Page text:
The naira weakened for the first time in three days after the central bank reduced its supply of dollars just as oil companies are increasing their demand.
The currency of Africa’s biggest oil producer depreciated as much as 0.6 percent before paring its loss to less than 0.1 percent at 157.675 per dollar by 3:45 p.m. in Lagos, according to data compiled by Bloomberg.
Nigeria sold $128.75 million at a foreign-currency auction yesterday, the lowest since Feb. 22, according to the Abuja- based central bank. The central bank banned in October oil companies that export crude from buying dollars at its auctions, leaving them dependent on the interbank market and other sources. A majority of crude exporters are also importers of oil.
“Oil companies are unable to source dollars for second- quarter imports at the official auction due to the ban, a development that has increased demand at the interbank market,” Sewa Wusu, currency analyst at Lagos-based Sterling Capital Ltd., said by phone. “Higher dollar supply from the official and autonomous sources is needed to outweigh demand for second- quarter imports by oil importers,” Wusu said.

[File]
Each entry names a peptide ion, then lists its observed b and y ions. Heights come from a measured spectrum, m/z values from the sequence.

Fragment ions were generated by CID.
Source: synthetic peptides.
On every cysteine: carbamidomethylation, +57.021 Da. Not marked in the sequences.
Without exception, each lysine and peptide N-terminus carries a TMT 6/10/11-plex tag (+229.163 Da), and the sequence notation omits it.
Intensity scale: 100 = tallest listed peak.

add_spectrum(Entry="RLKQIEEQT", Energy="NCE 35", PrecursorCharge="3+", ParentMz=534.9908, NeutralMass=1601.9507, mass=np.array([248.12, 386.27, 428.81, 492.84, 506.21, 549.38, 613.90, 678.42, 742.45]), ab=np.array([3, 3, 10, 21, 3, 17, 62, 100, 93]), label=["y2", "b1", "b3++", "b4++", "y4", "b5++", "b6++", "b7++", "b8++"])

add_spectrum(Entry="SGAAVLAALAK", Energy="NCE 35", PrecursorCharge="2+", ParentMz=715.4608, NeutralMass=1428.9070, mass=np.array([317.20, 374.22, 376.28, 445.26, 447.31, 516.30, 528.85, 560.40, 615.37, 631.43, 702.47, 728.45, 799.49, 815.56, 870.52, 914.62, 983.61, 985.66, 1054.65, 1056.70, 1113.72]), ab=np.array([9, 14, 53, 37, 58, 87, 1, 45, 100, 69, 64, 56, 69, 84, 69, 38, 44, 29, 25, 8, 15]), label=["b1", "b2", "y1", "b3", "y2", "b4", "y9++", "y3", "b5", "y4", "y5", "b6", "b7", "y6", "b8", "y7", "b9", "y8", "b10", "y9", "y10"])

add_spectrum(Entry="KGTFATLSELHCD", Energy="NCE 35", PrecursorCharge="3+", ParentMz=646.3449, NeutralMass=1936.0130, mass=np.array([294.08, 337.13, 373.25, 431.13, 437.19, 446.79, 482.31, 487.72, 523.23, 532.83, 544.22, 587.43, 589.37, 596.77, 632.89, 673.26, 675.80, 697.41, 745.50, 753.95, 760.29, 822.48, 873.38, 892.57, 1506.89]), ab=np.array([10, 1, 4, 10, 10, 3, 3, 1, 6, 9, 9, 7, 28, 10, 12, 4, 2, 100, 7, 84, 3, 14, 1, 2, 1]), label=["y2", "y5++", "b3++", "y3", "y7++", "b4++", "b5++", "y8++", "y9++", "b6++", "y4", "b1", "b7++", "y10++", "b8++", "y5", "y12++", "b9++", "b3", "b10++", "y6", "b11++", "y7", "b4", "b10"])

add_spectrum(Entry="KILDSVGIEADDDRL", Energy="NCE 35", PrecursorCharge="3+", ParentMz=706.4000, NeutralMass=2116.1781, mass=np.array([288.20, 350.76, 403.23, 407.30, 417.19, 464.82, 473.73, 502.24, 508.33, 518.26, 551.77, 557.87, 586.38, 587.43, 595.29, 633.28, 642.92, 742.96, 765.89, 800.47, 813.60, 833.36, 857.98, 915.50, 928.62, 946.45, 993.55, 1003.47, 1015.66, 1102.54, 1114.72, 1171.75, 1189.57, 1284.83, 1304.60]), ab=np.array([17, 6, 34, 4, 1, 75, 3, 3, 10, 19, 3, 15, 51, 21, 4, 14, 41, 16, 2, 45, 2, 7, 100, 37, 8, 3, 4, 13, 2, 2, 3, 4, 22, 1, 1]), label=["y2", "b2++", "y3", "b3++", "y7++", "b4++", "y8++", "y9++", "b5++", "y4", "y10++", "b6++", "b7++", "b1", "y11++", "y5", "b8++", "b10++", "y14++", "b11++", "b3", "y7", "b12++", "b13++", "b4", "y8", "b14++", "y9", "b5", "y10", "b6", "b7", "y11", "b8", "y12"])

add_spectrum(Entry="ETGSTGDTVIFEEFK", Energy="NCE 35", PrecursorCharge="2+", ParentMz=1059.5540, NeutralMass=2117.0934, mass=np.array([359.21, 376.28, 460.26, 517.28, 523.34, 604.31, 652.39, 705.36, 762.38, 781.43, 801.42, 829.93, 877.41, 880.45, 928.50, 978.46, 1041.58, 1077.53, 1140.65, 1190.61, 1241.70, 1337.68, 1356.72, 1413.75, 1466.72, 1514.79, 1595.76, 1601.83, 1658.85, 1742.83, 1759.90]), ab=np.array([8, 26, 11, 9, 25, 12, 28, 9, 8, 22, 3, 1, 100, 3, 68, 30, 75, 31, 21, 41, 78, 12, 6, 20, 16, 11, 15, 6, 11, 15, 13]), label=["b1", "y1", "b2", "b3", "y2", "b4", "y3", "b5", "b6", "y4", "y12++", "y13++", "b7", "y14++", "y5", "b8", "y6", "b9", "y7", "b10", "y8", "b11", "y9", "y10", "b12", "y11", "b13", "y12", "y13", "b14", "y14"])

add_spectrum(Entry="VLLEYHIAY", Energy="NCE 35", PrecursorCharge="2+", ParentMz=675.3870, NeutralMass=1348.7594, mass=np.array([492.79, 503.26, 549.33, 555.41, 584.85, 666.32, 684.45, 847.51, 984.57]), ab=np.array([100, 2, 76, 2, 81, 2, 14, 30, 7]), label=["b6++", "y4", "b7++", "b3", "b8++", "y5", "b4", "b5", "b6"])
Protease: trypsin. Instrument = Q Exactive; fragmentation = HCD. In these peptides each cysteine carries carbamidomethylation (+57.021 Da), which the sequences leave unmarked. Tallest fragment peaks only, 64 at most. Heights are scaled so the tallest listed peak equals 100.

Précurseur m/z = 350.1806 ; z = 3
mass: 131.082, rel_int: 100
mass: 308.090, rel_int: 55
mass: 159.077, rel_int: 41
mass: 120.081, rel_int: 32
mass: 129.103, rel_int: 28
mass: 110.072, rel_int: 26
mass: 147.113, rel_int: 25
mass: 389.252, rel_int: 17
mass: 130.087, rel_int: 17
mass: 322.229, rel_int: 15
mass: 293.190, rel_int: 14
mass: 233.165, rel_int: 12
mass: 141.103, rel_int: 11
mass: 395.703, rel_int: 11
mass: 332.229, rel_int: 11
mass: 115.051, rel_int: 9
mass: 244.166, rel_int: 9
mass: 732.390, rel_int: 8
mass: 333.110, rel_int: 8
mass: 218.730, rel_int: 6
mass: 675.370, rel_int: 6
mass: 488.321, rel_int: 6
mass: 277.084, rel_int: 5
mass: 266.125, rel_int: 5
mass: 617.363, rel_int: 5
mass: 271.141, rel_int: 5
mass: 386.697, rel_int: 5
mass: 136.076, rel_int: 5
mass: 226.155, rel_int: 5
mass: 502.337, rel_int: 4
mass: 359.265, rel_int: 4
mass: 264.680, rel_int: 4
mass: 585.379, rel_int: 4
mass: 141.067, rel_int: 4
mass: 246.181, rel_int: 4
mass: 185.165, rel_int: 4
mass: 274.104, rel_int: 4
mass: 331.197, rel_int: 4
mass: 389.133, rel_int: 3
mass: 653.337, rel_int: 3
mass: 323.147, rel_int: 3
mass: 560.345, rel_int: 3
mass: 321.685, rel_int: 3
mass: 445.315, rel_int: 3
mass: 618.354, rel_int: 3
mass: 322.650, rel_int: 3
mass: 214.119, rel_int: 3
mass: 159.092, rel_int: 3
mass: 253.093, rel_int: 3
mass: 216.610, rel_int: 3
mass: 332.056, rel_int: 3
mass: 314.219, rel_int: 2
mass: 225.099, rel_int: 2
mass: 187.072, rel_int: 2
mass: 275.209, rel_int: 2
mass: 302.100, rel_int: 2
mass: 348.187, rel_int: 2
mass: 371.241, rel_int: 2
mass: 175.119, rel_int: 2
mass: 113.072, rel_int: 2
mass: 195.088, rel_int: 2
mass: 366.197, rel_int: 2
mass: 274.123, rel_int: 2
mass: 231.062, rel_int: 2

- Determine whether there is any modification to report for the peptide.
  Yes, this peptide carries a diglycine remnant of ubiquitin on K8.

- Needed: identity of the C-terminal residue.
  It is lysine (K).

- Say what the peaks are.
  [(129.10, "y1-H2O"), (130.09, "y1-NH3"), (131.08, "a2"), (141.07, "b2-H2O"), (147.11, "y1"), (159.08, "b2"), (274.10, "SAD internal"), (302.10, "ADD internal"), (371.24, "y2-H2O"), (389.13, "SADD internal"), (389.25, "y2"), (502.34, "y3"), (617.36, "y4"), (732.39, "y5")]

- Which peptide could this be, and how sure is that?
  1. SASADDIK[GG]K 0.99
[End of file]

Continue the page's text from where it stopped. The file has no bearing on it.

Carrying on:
Nigeria approved a tender to import 3.57 million metric tons of gasoline for the second quarter on March 12. Oil imports are a major source of pressure on the naira, according to the central bank.
The regulator left its key interest rate unchanged at 12 percent for a third consecutive meeting on March 20 to curb inflation and stabilize the local currency. Inflation (NGCPIYOY) declined to 11.9 percent in February from 12.6 percent a month earlier, the National Bureau of Statistics said March 19.
The yield on Nigeria’s $500 million of dollar bonds due 2021 fell 2 basis points to 5.377 percent.
Ghana’s cedi weakened 0.2 percent to 1.779 per dollar in Accra, its lowest level since at least June 1993.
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